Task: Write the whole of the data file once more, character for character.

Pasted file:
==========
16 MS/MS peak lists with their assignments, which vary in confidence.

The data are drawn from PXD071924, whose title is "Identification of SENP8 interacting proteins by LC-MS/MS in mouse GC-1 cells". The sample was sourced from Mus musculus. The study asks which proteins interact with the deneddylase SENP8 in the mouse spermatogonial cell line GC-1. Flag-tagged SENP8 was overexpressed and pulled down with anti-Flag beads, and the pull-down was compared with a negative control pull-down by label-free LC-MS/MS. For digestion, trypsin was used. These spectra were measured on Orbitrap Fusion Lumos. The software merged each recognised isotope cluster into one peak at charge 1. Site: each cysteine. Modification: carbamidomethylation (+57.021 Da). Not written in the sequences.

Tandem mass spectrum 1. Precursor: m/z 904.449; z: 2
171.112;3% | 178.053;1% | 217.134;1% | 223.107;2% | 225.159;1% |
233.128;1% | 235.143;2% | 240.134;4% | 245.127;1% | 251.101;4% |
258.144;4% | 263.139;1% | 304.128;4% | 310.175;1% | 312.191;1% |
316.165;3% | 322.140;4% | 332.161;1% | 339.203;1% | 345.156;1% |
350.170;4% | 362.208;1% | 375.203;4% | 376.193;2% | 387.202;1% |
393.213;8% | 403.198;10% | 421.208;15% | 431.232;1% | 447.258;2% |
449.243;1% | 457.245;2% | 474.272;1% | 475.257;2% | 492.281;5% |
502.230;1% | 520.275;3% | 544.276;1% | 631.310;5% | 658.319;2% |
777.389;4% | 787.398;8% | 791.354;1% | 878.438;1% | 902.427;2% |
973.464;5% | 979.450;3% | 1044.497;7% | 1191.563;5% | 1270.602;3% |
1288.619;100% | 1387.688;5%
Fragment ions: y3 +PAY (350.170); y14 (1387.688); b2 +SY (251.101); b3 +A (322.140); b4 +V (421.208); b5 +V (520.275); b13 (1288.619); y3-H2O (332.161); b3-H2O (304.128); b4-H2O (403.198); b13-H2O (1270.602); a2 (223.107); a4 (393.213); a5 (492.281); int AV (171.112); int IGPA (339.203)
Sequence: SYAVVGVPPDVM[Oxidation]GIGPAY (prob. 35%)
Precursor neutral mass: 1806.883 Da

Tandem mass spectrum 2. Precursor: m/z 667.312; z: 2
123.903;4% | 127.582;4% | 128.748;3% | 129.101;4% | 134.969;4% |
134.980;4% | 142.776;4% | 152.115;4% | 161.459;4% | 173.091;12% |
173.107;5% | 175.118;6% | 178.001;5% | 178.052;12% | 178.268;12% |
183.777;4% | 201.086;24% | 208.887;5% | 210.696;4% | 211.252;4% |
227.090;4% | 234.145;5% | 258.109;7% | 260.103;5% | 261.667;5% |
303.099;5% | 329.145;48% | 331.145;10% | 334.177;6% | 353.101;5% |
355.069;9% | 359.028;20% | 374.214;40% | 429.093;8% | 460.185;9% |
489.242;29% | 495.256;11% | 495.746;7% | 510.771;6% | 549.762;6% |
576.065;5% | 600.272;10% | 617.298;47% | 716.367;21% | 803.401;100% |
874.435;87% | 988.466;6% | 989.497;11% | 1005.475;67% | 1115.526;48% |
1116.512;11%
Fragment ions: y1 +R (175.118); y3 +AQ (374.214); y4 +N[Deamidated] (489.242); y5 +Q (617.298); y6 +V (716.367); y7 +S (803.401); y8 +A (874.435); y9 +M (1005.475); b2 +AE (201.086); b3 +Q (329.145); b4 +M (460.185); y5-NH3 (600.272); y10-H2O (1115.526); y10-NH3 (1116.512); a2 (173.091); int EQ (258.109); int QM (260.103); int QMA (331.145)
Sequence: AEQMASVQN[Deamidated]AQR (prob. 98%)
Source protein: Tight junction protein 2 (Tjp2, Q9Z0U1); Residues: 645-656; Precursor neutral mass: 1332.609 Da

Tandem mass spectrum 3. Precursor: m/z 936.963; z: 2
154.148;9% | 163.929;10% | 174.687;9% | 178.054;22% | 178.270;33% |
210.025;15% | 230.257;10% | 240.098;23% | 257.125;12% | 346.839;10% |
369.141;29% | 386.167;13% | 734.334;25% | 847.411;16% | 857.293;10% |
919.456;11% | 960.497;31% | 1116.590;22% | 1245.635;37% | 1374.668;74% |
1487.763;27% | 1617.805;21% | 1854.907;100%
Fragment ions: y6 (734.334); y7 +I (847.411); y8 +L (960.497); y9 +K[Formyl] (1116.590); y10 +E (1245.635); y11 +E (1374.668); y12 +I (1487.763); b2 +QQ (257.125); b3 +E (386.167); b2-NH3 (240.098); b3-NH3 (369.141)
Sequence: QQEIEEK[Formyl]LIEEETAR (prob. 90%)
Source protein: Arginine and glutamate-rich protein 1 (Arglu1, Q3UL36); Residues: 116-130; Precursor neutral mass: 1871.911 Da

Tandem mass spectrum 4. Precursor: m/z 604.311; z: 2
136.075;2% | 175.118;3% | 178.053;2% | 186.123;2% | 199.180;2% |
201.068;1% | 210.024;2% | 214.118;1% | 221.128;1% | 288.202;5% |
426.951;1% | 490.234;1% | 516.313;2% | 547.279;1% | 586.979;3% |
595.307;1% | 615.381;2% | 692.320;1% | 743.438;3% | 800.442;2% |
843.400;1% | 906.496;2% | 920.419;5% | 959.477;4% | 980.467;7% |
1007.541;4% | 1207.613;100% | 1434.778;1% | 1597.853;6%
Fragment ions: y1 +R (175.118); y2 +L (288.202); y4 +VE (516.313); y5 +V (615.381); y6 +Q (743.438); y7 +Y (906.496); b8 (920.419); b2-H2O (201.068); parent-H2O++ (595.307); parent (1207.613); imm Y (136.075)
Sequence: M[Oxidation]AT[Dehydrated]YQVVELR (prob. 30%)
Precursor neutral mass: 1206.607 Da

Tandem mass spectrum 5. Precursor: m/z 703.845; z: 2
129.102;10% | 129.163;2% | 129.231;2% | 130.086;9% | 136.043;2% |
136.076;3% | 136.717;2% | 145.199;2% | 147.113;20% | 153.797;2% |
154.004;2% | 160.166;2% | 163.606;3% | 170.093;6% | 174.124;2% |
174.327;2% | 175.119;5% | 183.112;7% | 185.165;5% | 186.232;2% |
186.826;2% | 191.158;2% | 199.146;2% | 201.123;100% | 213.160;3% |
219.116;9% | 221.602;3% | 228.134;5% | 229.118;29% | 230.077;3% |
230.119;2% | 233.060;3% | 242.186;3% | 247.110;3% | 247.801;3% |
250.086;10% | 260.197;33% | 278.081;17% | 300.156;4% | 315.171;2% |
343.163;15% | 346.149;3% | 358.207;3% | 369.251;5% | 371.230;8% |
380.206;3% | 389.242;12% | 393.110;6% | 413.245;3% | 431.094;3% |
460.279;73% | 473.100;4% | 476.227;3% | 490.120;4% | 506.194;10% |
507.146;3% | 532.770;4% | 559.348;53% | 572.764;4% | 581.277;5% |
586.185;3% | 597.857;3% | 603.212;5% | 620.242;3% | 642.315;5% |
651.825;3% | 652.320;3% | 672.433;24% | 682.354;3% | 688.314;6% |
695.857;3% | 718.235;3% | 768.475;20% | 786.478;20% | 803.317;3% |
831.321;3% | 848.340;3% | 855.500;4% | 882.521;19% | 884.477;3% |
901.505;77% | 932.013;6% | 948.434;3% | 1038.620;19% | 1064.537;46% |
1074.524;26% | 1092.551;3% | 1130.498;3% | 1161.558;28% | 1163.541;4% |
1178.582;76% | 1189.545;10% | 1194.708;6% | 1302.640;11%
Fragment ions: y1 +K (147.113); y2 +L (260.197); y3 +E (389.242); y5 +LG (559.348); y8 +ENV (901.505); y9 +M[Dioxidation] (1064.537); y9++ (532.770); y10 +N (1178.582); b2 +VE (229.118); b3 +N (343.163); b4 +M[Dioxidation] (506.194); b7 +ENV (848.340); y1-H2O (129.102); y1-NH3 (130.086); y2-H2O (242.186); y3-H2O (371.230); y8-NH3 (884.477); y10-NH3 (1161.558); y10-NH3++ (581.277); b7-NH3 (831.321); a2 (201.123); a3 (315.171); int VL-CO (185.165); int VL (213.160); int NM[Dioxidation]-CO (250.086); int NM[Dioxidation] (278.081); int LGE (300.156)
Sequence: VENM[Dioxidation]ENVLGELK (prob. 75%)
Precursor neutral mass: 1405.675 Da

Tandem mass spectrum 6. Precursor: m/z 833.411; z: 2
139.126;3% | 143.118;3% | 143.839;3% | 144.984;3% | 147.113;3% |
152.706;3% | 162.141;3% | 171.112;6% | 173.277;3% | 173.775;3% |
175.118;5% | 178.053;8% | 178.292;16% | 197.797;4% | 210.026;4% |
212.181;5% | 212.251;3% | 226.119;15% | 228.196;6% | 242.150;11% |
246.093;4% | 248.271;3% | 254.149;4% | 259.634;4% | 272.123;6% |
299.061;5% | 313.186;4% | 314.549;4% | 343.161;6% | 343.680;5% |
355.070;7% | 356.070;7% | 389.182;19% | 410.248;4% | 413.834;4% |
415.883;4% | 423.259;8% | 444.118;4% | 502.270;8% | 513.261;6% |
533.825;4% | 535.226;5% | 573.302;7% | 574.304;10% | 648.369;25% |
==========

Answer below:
16 MS/MS peak lists with their assignments, which vary in confidence.

The data are drawn from PXD071924, whose title is "Identification of SENP8 interacting proteins by LC-MS/MS in mouse GC-1 cells". The sample was sourced from Mus musculus. The study asks which proteins interact with the deneddylase SENP8 in the mouse spermatogonial cell line GC-1. Flag-tagged SENP8 was overexpressed and pulled down with anti-Flag beads, and the pull-down was compared with a negative control pull-down by label-free LC-MS/MS. For digestion, trypsin was used. These spectra were measured on Orbitrap Fusion Lumos. The software merged each recognised isotope cluster into one peak at charge 1. Site: each cysteine. Modification: carbamidomethylation (+57.021 Da). Not written in the sequences.

Tandem mass spectrum 1. Precursor: m/z 904.449; z: 2
171.112;3% | 178.053;1% | 217.134;1% | 223.107;2% | 225.159;1% |
233.128;1% | 235.143;2% | 240.134;4% | 245.127;1% | 251.101;4% |
258.144;4% | 263.139;1% | 304.128;4% | 310.175;1% | 312.191;1% |
316.165;3% | 322.140;4% | 332.161;1% | 339.203;1% | 345.156;1% |
350.170;4% | 362.208;1% | 375.203;4% | 376.193;2% | 387.202;1% |
393.213;8% | 403.198;10% | 421.208;15% | 431.232;1% | 447.258;2% |
449.243;1% | 457.245;2% | 474.272;1% | 475.257;2% | 492.281;5% |
502.230;1% | 520.275;3% | 544.276;1% | 631.310;5% | 658.319;2% |
777.389;4% | 787.398;8% | 791.354;1% | 878.438;1% | 902.427;2% |
973.464;5% | 979.450;3% | 1044.497;7% | 1191.563;5% | 1270.602;3% |
1288.619;100% | 1387.688;5%
Fragment ions: y3 +PAY (350.170); y14 (1387.688); b2 +SY (251.101); b3 +A (322.140); b4 +V (421.208); b5 +V (520.275); b13 (1288.619); y3-H2O (332.161); b3-H2O (304.128); b4-H2O (403.198); b13-H2O (1270.602); a2 (223.107); a4 (393.213); a5 (492.281); int AV (171.112); int IGPA (339.203)
Sequence: SYAVVGVPPDVM[Oxidation]GIGPAY (prob. 35%)
Precursor neutral mass: 1806.883 Da

Tandem mass spectrum 2. Precursor: m/z 667.312; z: 2
123.903;4% | 127.582;4% | 128.748;3% | 129.101;4% | 134.969;4% |
134.980;4% | 142.776;4% | 152.115;4% | 161.459;4% | 173.091;12% |
173.107;5% | 175.118;6% | 178.001;5% | 178.052;12% | 178.268;12% |
183.777;4% | 201.086;24% | 208.887;5% | 210.696;4% | 211.252;4% |
227.090;4% | 234.145;5% | 258.109;7% | 260.103;5% | 261.667;5% |
303.099;5% | 329.145;48% | 331.145;10% | 334.177;6% | 353.101;5% |
355.069;9% | 359.028;20% | 374.214;40% | 429.093;8% | 460.185;9% |
489.242;29% | 495.256;11% | 495.746;7% | 510.771;6% | 549.762;6% |
576.065;5% | 600.272;10% | 617.298;47% | 716.367;21% | 803.401;100% |
874.435;87% | 988.466;6% | 989.497;11% | 1005.475;67% | 1115.526;48% |
1116.512;11%
Fragment ions: y1 +R (175.118); y3 +AQ (374.214); y4 +N[Deamidated] (489.242); y5 +Q (617.298); y6 +V (716.367); y7 +S (803.401); y8 +A (874.435); y9 +M (1005.475); b2 +AE (201.086); b3 +Q (329.145); b4 +M (460.185); y5-NH3 (600.272); y10-H2O (1115.526); y10-NH3 (1116.512); a2 (173.091); int EQ (258.109); int QM (260.103); int QMA (331.145)
Sequence: AEQMASVQN[Deamidated]AQR (prob. 98%)
Source protein: Tight junction protein 2 (Tjp2, Q9Z0U1); Residues: 645-656; Precursor neutral mass: 1332.609 Da

Tandem mass spectrum 3. Precursor: m/z 936.963; z: 2
154.148;9% | 163.929;10% | 174.687;9% | 178.054;22% | 178.270;33% |
210.025;15% | 230.257;10% | 240.098;23% | 257.125;12% | 346.839;10% |
369.141;29% | 386.167;13% | 734.334;25% | 847.411;16% | 857.293;10% |
919.456;11% | 960.497;31% | 1116.590;22% | 1245.635;37% | 1374.668;74% |
1487.763;27% | 1617.805;21% | 1854.907;100%
Fragment ions: y6 (734.334); y7 +I (847.411); y8 +L (960.497); y9 +K[Formyl] (1116.590); y10 +E (1245.635); y11 +E (1374.668); y12 +I (1487.763); b2 +QQ (257.125); b3 +E (386.167); b2-NH3 (240.098); b3-NH3 (369.141)
Sequence: QQEIEEK[Formyl]LIEEETAR (prob. 90%)
Source protein: Arginine and glutamate-rich protein 1 (Arglu1, Q3UL36); Residues: 116-130; Precursor neutral mass: 1871.911 Da

Tandem mass spectrum 4. Precursor: m/z 604.311; z: 2
136.075;2% | 175.118;3% | 178.053;2% | 186.123;2% | 199.180;2% |
201.068;1% | 210.024;2% | 214.118;1% | 221.128;1% | 288.202;5% |
426.951;1% | 490.234;1% | 516.313;2% | 547.279;1% | 586.979;3% |
595.307;1% | 615.381;2% | 692.320;1% | 743.438;3% | 800.442;2% |
843.400;1% | 906.496;2% | 920.419;5% | 959.477;4% | 980.467;7% |
1007.541;4% | 1207.613;100% | 1434.778;1% | 1597.853;6%
Fragment ions: y1 +R (175.118); y2 +L (288.202); y4 +VE (516.313); y5 +V (615.381); y6 +Q (743.438); y7 +Y (906.496); b8 (920.419); b2-H2O (201.068); parent-H2O++ (595.307); parent (1207.613); imm Y (136.075)
Sequence: M[Oxidation]AT[Dehydrated]YQVVELR (prob. 30%)
Precursor neutral mass: 1206.607 Da

Tandem mass spectrum 5. Precursor: m/z 703.845; z: 2
129.102;10% | 129.163;2% | 129.231;2% | 130.086;9% | 136.043;2% |
136.076;3% | 136.717;2% | 145.199;2% | 147.113;20% | 153.797;2% |
154.004;2% | 160.166;2% | 163.606;3% | 170.093;6% | 174.124;2% |
174.327;2% | 175.119;5% | 183.112;7% | 185.165;5% | 186.232;2% |
186.826;2% | 191.158;2% | 199.146;2% | 201.123;100% | 213.160;3% |
219.116;9% | 221.602;3% | 228.134;5% | 229.118;29% | 230.077;3% |
230.119;2% | 233.060;3% | 242.186;3% | 247.110;3% | 247.801;3% |
250.086;10% | 260.197;33% | 278.081;17% | 300.156;4% | 315.171;2% |
343.163;15% | 346.149;3% | 358.207;3% | 369.251;5% | 371.230;8% |
380.206;3% | 389.242;12% | 393.110;6% | 413.245;3% | 431.094;3% |
460.279;73% | 473.100;4% | 476.227;3% | 490.120;4% | 506.194;10% |
507.146;3% | 532.770;4% | 559.348;53% | 572.764;4% | 581.277;5% |
586.185;3% | 597.857;3% | 603.212;5% | 620.242;3% | 642.315;5% |
651.825;3% | 652.320;3% | 672.433;24% | 682.354;3% | 688.314;6% |
695.857;3% | 718.235;3% | 768.475;20% | 786.478;20% | 803.317;3% |
831.321;3% | 848.340;3% | 855.500;4% | 882.521;19% | 884.477;3% |
901.505;77% | 932.013;6% | 948.434;3% | 1038.620;19% | 1064.537;46% |
1074.524;26% | 1092.551;3% | 1130.498;3% | 1161.558;28% | 1163.541;4% |
1178.582;76% | 1189.545;10% | 1194.708;6% | 1302.640;11%
Fragment ions: y1 +K (147.113); y2 +L (260.197); y3 +E (389.242); y5 +LG (559.348); y8 +ENV (901.505); y9 +M[Dioxidation] (1064.537); y9++ (532.770); y10 +N (1178.582); b2 +VE (229.118); b3 +N (343.163); b4 +M[Dioxidation] (506.194); b7 +ENV (848.340); y1-H2O (129.102); y1-NH3 (130.086); y2-H2O (242.186); y3-H2O (371.230); y8-NH3 (884.477); y10-NH3 (1161.558); y10-NH3++ (581.277); b7-NH3 (831.321); a2 (201.123); a3 (315.171); int VL-CO (185.165); int VL (213.160); int NM[Dioxidation]-CO (250.086); int NM[Dioxidation] (278.081); int LGE (300.156)
Sequence: VENM[Dioxidation]ENVLGELK (prob. 75%)
Precursor neutral mass: 1405.675 Da

Tandem mass spectrum 6. Precursor: m/z 833.411; z: 2
139.126;3% | 143.118;3% | 143.839;3% | 144.984;3% | 147.113;3% |
152.706;3% | 162.141;3% | 171.112;6% | 173.277;3% | 173.775;3% |
175.118;5% | 178.053;8% | 178.292;16% | 197.797;4% | 210.026;4% |
212.181;5% | 212.251;3% | 226.119;15% | 228.196;6% | 242.150;11% |
246.093;4% | 248.271;3% | 254.149;4% | 259.634;4% | 272.123;6% |
299.061;5% | 313.186;4% | 314.549;4% | 343.161;6% | 343.680;5% |
355.070;7% | 356.070;7% | 389.182;19% | 410.248;4% | 413.834;4% |
415.883;4% | 423.259;8% | 444.118;4% | 502.270;8% | 513.261;6% |
533.825;4% | 535.226;5% | 573.302;7% | 574.304;10% | 648.369;25% |